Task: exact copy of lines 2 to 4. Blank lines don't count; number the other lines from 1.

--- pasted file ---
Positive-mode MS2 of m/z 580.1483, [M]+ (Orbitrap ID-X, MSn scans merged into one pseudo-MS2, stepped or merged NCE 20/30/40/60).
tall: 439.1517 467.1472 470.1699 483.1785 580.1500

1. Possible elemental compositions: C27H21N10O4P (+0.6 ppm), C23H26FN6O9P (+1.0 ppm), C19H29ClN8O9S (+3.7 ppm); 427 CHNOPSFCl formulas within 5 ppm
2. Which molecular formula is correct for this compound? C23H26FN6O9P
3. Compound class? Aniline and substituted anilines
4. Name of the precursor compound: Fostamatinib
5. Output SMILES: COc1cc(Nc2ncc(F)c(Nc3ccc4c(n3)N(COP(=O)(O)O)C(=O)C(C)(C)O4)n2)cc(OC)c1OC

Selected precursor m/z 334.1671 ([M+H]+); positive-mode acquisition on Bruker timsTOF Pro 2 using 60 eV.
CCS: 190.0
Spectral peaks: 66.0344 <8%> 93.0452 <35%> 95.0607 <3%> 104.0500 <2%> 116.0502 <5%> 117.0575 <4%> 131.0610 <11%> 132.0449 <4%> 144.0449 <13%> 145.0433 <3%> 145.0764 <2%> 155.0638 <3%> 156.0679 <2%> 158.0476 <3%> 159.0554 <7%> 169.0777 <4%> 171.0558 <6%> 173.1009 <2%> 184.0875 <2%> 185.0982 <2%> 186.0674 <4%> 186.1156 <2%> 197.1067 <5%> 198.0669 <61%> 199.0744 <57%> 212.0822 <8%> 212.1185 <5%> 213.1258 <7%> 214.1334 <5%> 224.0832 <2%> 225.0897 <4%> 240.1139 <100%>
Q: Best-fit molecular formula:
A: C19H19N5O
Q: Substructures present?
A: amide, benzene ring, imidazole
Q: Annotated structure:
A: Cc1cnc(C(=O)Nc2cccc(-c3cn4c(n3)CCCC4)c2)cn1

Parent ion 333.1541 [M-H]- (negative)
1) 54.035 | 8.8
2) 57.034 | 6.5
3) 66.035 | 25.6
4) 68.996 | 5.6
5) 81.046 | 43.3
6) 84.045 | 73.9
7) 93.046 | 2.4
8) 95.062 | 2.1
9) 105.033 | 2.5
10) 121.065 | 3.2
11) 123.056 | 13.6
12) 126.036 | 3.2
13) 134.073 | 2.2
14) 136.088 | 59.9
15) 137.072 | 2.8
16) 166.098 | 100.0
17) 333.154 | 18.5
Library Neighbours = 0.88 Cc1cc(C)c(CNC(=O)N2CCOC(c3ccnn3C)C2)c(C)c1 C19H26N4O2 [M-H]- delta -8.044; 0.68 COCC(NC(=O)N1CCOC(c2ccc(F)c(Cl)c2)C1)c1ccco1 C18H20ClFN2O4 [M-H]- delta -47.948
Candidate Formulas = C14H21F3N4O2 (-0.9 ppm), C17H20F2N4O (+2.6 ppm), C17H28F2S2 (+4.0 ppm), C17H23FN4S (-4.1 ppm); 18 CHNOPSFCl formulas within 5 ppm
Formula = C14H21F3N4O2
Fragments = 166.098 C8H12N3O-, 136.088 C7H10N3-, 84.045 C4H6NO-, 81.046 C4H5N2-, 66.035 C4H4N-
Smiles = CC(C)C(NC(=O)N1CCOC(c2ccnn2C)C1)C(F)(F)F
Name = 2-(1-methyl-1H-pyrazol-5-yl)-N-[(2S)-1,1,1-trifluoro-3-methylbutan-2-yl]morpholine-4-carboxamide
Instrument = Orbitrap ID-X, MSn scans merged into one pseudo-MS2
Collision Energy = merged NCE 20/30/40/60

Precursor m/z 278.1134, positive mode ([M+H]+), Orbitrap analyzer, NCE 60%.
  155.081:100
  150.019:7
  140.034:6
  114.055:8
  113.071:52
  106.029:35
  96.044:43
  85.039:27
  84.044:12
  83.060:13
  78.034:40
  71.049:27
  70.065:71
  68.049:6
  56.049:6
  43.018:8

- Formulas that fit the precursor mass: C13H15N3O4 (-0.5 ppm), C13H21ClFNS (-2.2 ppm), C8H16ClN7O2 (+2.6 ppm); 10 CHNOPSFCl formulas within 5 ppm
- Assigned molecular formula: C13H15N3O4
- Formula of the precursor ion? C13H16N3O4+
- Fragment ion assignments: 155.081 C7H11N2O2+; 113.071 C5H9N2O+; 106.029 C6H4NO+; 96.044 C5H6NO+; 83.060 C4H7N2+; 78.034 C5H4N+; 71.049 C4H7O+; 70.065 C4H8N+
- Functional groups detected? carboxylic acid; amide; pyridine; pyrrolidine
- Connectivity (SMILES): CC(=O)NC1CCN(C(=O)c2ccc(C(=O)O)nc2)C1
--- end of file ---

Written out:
tall: 439.1517 467.1472 470.1699 483.1785 580.1500

1. Possible elemental compositions: C27H21N10O4P (+0.6 ppm), C23H26FN6O9P (+1.0 ppm), C19H29ClN8O9S (+3.7 ppm); 427 CHNOPSFCl formulas within 5 ppm
2. Which molecular formula is correct for this compound? C23H26FN6O9P